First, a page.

I once told my mother about that portfolio review, and she actually started looking for the phone number to the College of Art to complain. My mother, a teacher to the very core of her soul, was remarkably angry that any teacher, anywhere, for any reason, would tell a student who was working hard that a) he wasn't putting in enough effort, and b) he was bad. She didn't understand why I didn't want her to call.
"Mom, I'm in college now and can take lumps from my teacher," wasn't the reason she wanted to hear.
Well, at that point, I nearly dropped the class. See, the teacher had the bad taste to hold the portfolio reviews in her studio, where all her work, completed and in various stages of completion, was lying out for me to see. When I looked at her (literally) lumps of fired clay with stupid faces and a coffee mug (again, with stupid face) that had a hole in the bottom next to her signature, I realized that artistic culture at this university frowns upon things like "improvement" and "conveying an idea", and instead focused on innate talent and bad pottery.
And my attitude in that class went south.
Now, I still worked damn hard. I would not fail a class that is supposed to be about learning to express yourself. I would just express myself a bit more. . . vocally.
I challenged the teacher more often, and a small group of classmates and I would ignore the teacher's critiques about quality, and talk about the effort we could see in each other's drawings. We didn't work for approval, we worked for the level we wanted to draw at, which (with all of us) was "just enough to make sense."
I listened, I paid attention, and I studied hard. I just no longer cared about passing or failing.
Probably the best argument I ever got into with the teacher, though, came toward the end of class. We were drawing chairs and anvils and picture frames and craploads of junk. I was drawing an end table (I think), and she stood behind me for a while.
"You're not drawing what you're seeing," she finally said.
"Yes, I am," I replied, still drawing, squinting at the damn end table. "To me, they look identical. Except that my table doesn't change when you move your head."
"No, you're not," she insisted. "Look, that table has a straight leg. Yours doesn't."
I kept drawing, not looking up. "You're wrong. I don't see a straight leg. I see a curve. My proportions might be off, I suppose. Yeah, I could grant you that. But the leg is not straight. Not to my eyes."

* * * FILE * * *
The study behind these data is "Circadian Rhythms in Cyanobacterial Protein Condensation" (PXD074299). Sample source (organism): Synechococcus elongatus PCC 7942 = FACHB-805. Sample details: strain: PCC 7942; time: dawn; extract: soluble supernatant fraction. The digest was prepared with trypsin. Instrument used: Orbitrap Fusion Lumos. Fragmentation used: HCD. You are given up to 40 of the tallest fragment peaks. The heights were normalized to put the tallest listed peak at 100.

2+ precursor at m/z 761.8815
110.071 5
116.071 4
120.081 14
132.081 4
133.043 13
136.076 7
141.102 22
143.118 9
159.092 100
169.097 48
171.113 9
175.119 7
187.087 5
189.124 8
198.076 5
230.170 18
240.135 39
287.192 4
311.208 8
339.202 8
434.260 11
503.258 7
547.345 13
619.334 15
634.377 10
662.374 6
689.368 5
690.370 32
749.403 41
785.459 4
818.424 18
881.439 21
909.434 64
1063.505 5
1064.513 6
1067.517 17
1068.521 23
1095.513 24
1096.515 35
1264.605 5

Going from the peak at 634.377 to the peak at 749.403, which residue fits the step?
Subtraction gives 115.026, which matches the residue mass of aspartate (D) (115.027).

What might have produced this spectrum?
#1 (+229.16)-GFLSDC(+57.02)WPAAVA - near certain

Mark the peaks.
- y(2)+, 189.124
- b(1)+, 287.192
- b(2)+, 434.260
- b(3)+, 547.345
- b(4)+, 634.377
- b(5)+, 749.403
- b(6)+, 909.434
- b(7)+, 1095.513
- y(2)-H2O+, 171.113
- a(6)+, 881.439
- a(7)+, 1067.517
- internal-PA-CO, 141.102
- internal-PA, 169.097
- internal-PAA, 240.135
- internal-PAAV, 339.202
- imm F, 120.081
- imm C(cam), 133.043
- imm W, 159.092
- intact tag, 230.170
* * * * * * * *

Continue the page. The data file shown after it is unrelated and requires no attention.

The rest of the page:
She bent down to see things from my angle. "Yes, it is."
Finally, I stopped drawing. I turned and looked at her. "So, what you're saying is that I'm not seeing what I think I'm seeing?"
I sat there a moment, unsure exactly what to say. Finally, I responded, "I'm sorry. As long as I see what I see, I will draw what I see. If you want to fail me because my brain perceives the light differently than yours, I'll gracefully accept the E. But please don't tell me that what I'm seeing isn't there."
And that, I think, summed up my experience with drawing at Ohio State.
In the end, I walked out with a C. It was the hardest C I ever earned. I did better in physics, and I didn't do any work in that class.
My opinion of art didn't really change that summer, but damn if my opinoin of teaching didn't change. I was presented with a set of values I had never experienced before, where effort was ignored and skill was cherished above all else. I became totally disinterested in anything beyond "clarity" in my own work; while clarity is certainly not ideal in my work, it's better than some of the "skilled" work I've seen.
I still draw, doodle, and occasionally play with "artistic" things, but I don't care if anyone else likes them. . . They're for me, and they are what I always wanted: things I can just throw away.
I imagine I still have that 200-pound Italian lady lying around somewhere. I'll see if I can't dig her up.